Monday, 09 April 2012 23:38

Researchers ID Genes for Some Common Diseases

They include arthritis, diabetes, heart disease; finding could revolutionize medicine, expert says.

WEDNESDAY, June 6 (HealthDay News) -- In the largest study to date of the genetics of diseases, researchers say they've substantially increased the number of genes believed to play a role in the development of common illnesses, ranging from bipolar disorder to diabetes.

Many of these genes were found in areas of the human genome not previously thought to be related to the diseases, the researchers said. While much was already known about genetic-based diseases, such as cystic fibrosis, little was known about the genetic components of more common diseases.

"These are like heart disease, schizophrenia, depression and arthritis, where we have known that genetics plays a role, but we haven't been able to pinpoint the genetic factors which are involved," said lead researcher Peter Donnelly, of the Department of Statistics at the University of Oxford in England. "Our study is a new dawn to understanding genetic components of common diseases.

 

"For most common human disease, despite hundreds of years of research, we know depressingly little about what causes them," added Donnelly, who is also chairman of the Wellcome Trust Case Control Consortium. "The big hope with genetics is to give us a new foothold on a new way to understanding the biology of these diseases."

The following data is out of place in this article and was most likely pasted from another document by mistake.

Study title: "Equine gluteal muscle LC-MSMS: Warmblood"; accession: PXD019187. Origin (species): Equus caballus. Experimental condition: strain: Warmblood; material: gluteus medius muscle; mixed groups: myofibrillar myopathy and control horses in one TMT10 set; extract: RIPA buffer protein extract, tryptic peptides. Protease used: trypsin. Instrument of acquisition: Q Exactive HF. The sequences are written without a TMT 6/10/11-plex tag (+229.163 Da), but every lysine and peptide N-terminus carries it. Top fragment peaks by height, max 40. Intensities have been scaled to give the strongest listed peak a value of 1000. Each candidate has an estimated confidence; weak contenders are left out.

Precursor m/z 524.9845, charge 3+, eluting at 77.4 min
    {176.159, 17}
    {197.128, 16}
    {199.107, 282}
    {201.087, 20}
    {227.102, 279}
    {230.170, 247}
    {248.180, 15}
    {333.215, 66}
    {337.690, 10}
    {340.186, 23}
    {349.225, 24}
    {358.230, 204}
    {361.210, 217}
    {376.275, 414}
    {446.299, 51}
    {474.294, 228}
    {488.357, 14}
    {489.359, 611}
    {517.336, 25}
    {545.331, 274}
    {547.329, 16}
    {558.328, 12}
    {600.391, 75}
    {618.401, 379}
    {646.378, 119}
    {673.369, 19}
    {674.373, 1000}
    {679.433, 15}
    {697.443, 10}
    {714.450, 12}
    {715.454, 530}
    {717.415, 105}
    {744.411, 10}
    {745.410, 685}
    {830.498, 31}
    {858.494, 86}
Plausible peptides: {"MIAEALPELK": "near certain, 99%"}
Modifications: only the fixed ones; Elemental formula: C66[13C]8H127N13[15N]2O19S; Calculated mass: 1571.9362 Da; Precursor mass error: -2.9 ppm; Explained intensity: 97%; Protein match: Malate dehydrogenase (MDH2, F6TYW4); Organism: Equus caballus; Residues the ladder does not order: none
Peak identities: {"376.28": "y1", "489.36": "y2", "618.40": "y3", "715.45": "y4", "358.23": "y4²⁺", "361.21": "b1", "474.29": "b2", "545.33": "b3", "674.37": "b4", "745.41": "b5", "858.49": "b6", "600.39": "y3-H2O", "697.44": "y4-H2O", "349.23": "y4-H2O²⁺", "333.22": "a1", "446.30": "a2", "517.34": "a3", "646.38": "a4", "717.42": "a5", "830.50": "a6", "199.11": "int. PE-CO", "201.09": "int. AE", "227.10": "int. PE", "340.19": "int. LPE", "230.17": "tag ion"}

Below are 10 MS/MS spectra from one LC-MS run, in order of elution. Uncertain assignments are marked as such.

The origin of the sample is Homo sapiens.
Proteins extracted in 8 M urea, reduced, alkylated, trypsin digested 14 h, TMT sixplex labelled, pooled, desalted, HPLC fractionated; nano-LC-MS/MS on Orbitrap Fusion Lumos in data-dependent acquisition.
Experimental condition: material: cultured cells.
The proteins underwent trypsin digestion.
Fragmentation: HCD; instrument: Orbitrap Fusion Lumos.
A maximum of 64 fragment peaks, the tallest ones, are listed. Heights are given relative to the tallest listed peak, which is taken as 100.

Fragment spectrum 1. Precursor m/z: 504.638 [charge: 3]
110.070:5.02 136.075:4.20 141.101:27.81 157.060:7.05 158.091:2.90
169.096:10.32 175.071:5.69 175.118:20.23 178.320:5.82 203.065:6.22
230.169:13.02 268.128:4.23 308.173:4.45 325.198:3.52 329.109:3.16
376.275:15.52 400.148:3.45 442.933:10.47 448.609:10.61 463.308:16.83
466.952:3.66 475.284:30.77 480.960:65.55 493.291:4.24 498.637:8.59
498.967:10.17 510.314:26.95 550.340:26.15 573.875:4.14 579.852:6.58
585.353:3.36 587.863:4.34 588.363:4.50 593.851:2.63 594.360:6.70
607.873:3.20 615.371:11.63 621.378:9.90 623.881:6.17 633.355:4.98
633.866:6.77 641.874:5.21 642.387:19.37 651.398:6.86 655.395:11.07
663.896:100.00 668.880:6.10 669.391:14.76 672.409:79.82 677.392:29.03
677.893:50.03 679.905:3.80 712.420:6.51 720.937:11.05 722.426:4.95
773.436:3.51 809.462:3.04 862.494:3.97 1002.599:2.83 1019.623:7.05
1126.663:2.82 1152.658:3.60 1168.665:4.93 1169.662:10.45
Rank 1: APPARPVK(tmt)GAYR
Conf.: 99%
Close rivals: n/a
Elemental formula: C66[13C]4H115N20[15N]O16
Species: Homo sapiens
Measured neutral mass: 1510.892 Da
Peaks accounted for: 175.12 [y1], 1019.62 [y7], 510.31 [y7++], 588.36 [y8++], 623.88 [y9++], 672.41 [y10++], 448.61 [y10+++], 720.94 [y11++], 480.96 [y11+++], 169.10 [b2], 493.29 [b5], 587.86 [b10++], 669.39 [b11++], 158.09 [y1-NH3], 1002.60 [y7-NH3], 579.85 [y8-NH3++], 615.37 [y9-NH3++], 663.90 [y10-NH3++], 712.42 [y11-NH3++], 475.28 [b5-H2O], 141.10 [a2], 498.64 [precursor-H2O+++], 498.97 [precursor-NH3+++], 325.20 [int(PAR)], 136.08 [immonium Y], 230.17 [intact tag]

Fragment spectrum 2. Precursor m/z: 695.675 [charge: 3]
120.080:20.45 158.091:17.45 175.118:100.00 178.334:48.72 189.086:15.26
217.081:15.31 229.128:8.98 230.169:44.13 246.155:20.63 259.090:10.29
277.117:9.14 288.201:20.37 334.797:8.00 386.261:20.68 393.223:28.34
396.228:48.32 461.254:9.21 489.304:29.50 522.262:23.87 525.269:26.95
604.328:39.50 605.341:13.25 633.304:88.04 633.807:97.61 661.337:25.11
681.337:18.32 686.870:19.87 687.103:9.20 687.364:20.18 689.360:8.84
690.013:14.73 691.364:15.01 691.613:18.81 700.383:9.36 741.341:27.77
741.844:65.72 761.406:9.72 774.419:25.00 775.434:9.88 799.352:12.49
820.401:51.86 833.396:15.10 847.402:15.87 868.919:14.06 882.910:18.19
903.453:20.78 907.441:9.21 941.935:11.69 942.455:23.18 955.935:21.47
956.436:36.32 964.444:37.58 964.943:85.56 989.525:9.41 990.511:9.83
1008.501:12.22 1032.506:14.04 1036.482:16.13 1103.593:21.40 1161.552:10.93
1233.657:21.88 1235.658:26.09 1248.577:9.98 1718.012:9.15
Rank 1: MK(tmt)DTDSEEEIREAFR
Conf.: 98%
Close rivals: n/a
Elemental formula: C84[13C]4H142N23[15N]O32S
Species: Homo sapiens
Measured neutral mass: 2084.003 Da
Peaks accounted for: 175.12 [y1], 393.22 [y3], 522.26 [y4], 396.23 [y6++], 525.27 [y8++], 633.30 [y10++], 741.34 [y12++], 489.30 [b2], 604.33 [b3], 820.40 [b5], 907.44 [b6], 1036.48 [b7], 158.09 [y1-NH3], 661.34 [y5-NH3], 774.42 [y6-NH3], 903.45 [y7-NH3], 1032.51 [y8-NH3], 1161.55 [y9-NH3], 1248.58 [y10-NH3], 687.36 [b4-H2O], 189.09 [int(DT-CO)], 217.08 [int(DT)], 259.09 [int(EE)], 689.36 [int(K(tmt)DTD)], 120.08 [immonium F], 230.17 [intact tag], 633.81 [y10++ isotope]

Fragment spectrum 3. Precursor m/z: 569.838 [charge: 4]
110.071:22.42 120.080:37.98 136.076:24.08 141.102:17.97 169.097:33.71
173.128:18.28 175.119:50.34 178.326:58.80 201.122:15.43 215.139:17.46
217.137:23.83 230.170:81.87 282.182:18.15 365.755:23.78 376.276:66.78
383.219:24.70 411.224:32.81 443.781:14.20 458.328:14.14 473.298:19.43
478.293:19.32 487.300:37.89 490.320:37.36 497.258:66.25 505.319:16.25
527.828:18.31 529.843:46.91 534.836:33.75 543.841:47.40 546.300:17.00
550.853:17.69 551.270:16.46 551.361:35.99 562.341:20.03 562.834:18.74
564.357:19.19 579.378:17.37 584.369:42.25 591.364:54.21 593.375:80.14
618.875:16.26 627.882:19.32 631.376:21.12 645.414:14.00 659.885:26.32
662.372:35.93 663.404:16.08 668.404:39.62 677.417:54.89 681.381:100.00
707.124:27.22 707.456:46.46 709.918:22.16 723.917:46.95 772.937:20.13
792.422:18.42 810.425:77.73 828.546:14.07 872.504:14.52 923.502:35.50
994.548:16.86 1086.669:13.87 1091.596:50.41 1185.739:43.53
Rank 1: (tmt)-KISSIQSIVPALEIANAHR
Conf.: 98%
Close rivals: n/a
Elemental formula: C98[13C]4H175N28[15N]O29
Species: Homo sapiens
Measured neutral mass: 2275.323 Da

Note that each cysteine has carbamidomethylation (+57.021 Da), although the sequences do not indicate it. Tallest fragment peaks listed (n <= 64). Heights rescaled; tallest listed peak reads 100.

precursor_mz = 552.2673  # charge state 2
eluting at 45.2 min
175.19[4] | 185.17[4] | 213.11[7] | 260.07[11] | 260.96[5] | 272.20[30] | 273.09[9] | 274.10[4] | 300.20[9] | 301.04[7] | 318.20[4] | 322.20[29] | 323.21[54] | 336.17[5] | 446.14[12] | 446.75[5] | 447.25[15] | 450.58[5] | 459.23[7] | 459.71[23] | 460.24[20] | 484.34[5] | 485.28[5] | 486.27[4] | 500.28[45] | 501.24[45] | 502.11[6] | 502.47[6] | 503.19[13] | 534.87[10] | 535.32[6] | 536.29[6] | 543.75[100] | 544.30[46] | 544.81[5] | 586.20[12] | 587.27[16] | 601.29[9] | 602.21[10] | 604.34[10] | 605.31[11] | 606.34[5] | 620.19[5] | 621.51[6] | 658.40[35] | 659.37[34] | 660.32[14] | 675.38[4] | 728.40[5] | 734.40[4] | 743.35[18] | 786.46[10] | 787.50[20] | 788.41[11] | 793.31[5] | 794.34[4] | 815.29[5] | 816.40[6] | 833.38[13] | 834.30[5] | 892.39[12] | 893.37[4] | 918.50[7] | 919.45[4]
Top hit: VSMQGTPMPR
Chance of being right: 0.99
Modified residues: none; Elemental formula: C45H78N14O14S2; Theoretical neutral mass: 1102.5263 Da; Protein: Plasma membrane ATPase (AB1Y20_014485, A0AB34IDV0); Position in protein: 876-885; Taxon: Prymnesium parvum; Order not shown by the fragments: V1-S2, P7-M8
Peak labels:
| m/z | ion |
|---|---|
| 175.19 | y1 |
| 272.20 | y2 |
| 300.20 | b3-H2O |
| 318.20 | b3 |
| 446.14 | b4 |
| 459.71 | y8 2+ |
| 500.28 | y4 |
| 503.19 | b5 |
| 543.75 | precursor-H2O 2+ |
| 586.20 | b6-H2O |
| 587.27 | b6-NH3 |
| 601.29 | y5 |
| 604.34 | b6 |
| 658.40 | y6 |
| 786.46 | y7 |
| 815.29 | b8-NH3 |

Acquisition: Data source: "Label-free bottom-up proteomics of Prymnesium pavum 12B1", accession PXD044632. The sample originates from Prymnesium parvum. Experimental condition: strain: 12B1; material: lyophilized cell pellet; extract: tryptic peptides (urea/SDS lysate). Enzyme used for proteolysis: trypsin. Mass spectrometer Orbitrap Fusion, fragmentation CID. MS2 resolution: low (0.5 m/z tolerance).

Donnelly noted that a number of approaches had been tried to identify genes connected to common diseases. "There have been a small number of successes but not as good as we would have hoped," he said.

Now with new technologies, only available in the past two years, researchers have been able to do "gene associations studies," which have made linking genes to diseases possible, Donnelly said.

 

 

"It is very clear that these studies work," he said. "As a consequence, our understanding of common human diseases is about to change very substantially."

For the new research, the study authors concentrated on seven diseases and found genetic links for each one. These are bipolar disorder, Crohn's disease, coronary heart disease, hypertension, rheumatoid arthritis, and type 1 and type 2 diabetes.

"Six months ago, we probably knew about 10 different genetic risk factors across those diseases," Donnelly said. "We now know closer to 30, and I would expect in a couple of years time, for those diseases, there will be substantially more as there will be for many other common diseases," he said.